More than 3,000 years ago in Egypt, a tabby called Nedjem is thought to have roamed the royal household of Thutmose III. History doesn’t record whether Nedjem — whose name means ‘sweet’ or ‘pleasant’ — learnt to respond when called. But a study published on 4 April in Scientific Reports1 suggests that at least some modern housecats can distinguish their names from similar-sounding words, although they register recognition with the merest twitch of the head or ear.
“Cats are just as good as dogs at learning — they're just not as keen to show their owners what they've learnt,” says John Bradshaw, a biologist at the University of Bristol, UK, who specializes in human–animal interactions.
The study took advantage of a technique known as ‘habituation–dishabituation’, commonly used in animal-behaviour studies. Atsuko Saito, a cognitive biologist at the University of Tokyo, and her colleagues visited 11 households with pet cats (Felis catus) and asked the owner to read a list of four nouns to their pet. These words were of the same length and rhythm as the cat's name.
Most cats showed subtle signs that they were paying attention at first, by moving their head or ears. But by the fourth word, many had essentially stopped listening and their physical response was less pronounced. When their owners uttered a fifth word — the cat’s name — Saito’s team watched closely to see whether the pet displayed a stronger physical response than it had to the previous word.
The team found that 9 of the 11 cats showed a statistically significant (albeit subtle) heightening of their response when they heard their names. That alone does not prove that the felines recognized their monikers: a cat might have shown a stronger response to its name because that word was more familiar than others used in the test.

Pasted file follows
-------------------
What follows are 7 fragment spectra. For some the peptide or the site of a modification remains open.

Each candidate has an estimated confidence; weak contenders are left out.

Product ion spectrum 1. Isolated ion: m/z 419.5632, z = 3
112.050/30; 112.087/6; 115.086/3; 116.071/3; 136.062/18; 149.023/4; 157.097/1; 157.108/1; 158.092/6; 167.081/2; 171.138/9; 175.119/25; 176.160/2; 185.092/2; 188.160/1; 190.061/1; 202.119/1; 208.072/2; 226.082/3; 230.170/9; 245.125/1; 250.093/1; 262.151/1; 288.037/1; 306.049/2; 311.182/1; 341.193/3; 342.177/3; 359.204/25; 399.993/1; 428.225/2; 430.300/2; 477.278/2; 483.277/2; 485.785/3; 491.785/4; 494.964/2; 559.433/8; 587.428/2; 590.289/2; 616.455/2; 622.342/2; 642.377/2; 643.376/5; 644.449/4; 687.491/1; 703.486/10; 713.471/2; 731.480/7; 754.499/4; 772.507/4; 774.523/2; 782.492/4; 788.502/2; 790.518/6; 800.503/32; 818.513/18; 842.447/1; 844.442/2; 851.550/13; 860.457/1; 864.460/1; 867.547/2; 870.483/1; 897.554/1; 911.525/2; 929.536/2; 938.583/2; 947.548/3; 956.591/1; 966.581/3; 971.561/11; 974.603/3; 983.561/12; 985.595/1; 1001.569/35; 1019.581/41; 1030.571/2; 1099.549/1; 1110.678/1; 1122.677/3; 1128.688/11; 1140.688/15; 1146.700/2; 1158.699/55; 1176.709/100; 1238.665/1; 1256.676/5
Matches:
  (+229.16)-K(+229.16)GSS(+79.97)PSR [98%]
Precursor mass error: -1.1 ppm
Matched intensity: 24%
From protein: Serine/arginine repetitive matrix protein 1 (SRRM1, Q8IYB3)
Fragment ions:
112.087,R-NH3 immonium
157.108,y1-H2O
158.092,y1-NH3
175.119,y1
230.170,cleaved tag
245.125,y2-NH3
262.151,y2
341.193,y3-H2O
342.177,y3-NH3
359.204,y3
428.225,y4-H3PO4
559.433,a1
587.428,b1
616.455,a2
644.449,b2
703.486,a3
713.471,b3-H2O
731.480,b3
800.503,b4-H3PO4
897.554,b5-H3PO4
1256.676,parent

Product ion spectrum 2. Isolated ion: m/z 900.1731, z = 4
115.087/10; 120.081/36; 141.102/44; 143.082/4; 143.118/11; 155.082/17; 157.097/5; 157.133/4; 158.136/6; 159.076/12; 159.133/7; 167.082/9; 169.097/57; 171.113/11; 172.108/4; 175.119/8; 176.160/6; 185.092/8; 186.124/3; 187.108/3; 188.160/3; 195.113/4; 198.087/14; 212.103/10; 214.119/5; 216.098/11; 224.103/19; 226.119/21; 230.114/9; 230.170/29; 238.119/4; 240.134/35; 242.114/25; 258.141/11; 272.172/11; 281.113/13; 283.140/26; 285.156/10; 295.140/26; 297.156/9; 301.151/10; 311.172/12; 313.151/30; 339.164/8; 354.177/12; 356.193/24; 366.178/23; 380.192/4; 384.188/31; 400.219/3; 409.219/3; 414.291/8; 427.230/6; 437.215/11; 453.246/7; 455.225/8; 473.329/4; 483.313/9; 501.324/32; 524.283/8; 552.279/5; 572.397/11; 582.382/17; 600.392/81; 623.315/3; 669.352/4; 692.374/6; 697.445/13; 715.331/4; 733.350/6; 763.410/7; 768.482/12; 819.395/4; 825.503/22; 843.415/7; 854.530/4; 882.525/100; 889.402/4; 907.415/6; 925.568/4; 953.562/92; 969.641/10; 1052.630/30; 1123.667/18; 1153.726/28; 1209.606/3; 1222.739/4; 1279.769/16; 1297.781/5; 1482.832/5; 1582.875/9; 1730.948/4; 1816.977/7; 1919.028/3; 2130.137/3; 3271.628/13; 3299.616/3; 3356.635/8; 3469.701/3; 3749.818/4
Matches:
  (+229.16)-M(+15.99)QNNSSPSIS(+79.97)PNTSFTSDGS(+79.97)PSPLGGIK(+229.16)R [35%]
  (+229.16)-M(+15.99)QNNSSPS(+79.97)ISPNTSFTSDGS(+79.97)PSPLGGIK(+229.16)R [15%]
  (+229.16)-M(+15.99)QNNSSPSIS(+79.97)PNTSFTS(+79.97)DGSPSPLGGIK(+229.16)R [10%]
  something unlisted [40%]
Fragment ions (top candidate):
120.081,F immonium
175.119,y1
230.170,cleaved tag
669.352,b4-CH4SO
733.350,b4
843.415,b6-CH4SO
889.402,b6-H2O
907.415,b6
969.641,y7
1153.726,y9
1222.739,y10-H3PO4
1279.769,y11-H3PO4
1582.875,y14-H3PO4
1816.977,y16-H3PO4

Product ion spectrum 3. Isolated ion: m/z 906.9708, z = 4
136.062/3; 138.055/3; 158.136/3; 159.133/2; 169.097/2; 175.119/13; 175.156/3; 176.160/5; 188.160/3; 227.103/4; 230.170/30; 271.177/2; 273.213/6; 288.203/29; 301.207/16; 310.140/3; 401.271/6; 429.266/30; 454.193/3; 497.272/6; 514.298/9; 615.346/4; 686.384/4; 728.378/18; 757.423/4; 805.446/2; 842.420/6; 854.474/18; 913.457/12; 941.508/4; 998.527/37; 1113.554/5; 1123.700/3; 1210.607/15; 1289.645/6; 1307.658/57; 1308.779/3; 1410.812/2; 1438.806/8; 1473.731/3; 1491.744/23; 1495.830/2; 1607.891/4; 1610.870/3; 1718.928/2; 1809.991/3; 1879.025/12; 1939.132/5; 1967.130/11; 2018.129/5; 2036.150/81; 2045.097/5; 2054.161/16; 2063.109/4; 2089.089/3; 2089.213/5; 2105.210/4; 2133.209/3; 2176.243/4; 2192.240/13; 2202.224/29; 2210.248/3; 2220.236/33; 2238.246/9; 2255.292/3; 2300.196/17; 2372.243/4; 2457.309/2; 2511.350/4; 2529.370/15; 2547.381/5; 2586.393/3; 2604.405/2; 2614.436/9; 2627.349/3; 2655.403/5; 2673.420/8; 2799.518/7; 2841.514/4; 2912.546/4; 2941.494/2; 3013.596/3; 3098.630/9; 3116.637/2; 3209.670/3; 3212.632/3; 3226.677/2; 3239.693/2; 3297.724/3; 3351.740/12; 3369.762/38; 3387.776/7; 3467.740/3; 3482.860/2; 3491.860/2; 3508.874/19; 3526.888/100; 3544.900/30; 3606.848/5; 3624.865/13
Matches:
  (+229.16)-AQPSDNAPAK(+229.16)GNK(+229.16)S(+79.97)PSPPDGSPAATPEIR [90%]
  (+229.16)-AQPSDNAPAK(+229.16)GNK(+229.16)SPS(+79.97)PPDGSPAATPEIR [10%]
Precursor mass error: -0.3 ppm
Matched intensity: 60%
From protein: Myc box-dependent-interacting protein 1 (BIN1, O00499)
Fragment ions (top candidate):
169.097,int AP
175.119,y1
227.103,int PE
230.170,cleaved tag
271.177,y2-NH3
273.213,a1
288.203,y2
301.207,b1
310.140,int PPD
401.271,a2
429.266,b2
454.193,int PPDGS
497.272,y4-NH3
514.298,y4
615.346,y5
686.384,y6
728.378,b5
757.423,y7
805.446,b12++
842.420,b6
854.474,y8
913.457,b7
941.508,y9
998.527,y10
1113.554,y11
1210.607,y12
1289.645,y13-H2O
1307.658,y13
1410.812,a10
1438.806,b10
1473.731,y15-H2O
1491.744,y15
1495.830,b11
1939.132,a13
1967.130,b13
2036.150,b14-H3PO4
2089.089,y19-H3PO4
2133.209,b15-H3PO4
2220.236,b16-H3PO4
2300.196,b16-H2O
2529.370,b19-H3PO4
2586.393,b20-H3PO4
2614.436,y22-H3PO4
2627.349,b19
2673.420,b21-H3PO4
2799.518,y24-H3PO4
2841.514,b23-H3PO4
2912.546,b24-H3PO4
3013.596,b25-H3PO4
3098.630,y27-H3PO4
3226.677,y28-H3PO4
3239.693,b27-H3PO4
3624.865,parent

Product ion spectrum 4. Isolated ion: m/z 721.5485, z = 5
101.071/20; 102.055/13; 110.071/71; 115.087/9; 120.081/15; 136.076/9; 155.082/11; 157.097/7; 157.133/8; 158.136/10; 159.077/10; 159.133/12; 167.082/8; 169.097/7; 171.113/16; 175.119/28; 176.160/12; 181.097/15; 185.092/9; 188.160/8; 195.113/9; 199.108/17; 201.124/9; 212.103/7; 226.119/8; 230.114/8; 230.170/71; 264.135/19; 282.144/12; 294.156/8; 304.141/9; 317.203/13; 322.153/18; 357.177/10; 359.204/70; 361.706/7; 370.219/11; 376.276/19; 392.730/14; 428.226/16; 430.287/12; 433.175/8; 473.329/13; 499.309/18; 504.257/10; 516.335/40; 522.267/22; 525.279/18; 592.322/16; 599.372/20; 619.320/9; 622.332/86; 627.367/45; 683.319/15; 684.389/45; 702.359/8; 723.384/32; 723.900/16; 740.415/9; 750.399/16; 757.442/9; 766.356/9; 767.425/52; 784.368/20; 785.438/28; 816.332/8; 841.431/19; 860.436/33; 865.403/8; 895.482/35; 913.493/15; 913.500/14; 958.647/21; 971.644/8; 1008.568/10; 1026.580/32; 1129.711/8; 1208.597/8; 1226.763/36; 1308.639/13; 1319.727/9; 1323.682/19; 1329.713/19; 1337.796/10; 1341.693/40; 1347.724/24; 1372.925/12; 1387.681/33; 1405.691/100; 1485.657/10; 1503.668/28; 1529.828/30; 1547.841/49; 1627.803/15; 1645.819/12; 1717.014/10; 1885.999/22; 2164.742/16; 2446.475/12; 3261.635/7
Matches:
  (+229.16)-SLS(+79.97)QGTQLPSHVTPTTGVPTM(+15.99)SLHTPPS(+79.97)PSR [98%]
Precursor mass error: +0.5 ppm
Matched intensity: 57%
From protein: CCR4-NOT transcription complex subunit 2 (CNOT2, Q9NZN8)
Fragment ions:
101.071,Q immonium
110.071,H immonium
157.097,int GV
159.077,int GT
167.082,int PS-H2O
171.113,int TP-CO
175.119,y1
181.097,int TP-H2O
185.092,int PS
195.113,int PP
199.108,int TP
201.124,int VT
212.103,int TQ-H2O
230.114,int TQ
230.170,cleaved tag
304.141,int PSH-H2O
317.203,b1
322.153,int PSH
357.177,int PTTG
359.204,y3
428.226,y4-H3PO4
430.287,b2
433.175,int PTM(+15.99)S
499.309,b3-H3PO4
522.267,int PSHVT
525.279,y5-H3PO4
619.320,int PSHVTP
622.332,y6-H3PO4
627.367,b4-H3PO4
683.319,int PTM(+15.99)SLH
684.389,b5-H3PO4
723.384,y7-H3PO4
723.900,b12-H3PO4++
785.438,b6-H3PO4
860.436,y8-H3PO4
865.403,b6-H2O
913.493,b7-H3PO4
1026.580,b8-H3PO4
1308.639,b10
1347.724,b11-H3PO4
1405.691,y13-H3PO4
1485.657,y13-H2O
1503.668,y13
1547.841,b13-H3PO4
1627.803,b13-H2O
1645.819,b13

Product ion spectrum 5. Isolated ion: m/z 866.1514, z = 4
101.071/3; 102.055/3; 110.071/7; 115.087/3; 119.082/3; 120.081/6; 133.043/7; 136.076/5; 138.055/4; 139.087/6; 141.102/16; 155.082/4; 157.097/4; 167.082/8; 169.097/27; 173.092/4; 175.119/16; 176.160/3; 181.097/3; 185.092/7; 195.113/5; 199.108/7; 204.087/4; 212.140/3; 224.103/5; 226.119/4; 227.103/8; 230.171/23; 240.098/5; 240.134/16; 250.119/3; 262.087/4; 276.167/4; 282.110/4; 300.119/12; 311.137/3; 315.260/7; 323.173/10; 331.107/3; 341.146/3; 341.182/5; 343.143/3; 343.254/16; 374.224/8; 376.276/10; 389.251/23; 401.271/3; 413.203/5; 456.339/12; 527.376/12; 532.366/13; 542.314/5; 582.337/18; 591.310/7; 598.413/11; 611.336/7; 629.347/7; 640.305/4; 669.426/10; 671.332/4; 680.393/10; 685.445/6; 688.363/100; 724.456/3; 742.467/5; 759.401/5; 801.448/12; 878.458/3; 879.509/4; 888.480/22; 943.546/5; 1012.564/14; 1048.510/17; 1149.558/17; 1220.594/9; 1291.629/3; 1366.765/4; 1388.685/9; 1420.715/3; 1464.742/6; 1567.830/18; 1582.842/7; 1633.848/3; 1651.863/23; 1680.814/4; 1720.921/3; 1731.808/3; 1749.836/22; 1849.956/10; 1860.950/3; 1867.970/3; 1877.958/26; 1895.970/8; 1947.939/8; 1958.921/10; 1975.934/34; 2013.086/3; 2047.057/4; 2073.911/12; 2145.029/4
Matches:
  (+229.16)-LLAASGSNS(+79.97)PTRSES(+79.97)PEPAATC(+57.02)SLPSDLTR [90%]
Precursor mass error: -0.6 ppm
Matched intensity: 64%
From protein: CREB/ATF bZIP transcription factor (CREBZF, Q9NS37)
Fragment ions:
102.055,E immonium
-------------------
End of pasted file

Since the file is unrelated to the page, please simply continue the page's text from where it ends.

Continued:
To explore this possibility, Saito’s team repeated the experiment in four households that each contained five or more cats. This time, the first four words each cat heard were the names of its co-habiting felines; the fifth was the cat’s own name. Just 6 of the 24 cats showed a gradual reduction in their physical response as the list of names was read out.
This might indicate that most cats in multi-cat households attach meaning, and the possibility of a reward, to any familiar name, and so remain alert. But all six of the cats that stopped paying attention during the roll call showed a significantly stronger response to their own name, suggesting that at least some cats discriminate their moniker from others.
In a follow-up experiment in a 'cat cafe,' where customers watch and play with cats, 3 of 9 animals showed a heightened response to their own name.
“I think the sum total of results across the studies provides compelling evidence that the cats’ names are of special significance to them,” says Jennifer Vonk, a cognitive psychologist at Oakland University in Rochester, Michigan.
But Bradshaw stresses that the study doesn’t suggest that cats actually understand human language. What it shows is that cats can discriminate between sound cues. “It’s a giant step from there to language, which would have to include grammar and syntax,” he says.
Some cat owners might be sceptical that their pet shows any ability to recognize its name. And not all cats in the study did so, while even those that did registered their recognition in ways that are easy to miss.
Owners “should not be disappointed in their cats if they don’t respond as hoped”, says Dennis Turner, director of the Institute for Applied Ethology and Animal Psychology in Horgen, Switzerland.
Vonk, who owns several cats, often debates with her husband whether their pets know their own names. Turner says that both of his two cats seem as likely to respond to the other’s name as their own — particularly at feeding time.
Even Saito has had mixed results when it comes to calling her cat, Okara, by his name. “I think he has the ability to recognize his name,” she says. “But whether he responds to it or not depends on situations and his feelings.”